Despite its frivolous nature, Fiasco provides a surprisingly in-depth look at the trials and tribulations that a film production faces. Those who watch a lot of behind-the-scenes videos and interviews will probably be aware of what it takes to get a movie or show made. But the general audience usually doesn’t put so much thought into it. If a movie is good, they talk about its merits. If a movie is bad, they move on to the next one. However, even if a movie is bad, there’s a lot of effort that goes into it, and if everyone knew about that, maybe they would treat it less harshly. And that is the overarching theme of the Netflix miniseries. Of course, Gotesman and Niney want you to laugh at the ridiculous twists and turns that the narrative takes, but they also want to educate you. Without spoiling anything, the manufactured nature of said twists and turns is a commentary on the manipulation of the circumstances to create a spicy story, even though it comes at the cost of the mental sanity of a person (or several people). The subject matter itself seems like a criticism of the current boom in historical biopics, where the past is seen as a flawless source of inspiration.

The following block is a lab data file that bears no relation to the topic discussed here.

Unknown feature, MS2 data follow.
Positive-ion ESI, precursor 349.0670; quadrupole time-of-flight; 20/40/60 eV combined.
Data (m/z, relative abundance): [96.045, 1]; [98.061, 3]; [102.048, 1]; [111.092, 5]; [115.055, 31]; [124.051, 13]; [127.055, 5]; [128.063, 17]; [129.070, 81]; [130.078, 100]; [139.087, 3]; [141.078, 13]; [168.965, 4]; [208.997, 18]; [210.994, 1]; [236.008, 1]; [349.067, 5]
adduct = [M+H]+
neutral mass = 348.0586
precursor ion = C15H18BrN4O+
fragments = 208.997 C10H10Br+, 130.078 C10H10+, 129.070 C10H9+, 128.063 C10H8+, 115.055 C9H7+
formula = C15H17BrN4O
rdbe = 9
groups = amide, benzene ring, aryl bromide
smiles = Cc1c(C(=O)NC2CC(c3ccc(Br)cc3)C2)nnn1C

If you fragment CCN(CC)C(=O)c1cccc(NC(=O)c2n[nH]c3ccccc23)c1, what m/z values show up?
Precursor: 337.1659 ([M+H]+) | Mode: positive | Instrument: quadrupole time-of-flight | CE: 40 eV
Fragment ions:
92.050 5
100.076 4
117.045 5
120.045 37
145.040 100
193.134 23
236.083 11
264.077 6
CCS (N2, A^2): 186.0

While all that is undoubtedly good, the issue that Fiasco runs into is that it fails to use its gimmick to actually rectify the issues that it’s critiquing. For example, The Office featured racism, homophobia, and sexism. But that doesn’t mean that the female actors or the actors coming from various minorities were underwritten or forgettable. Fiasco talks about misogyny, antisemitism, racism, and more. However, since it’s so hyper-focused on the story of Raphael, everything else sort of blends into the background. The limited series has pacing issues. It’s occasionally hilarious. I think it is at its funniest when the cast and crew get explosive diarrhea. I was legitimately in tears because I was laughing so much. The attention to detail is worthy of all the applause in the world. All the sets within the sets are genuinely well-made. The cinematography and editing are seamless and, hence, immersive. I just think that there should’ve been a balance between the whodunnit aspect and the meta-commentary on film production. Sadly, much like Raphael’s life, the search for a villain overshadowed its urge to tell a meaningful story.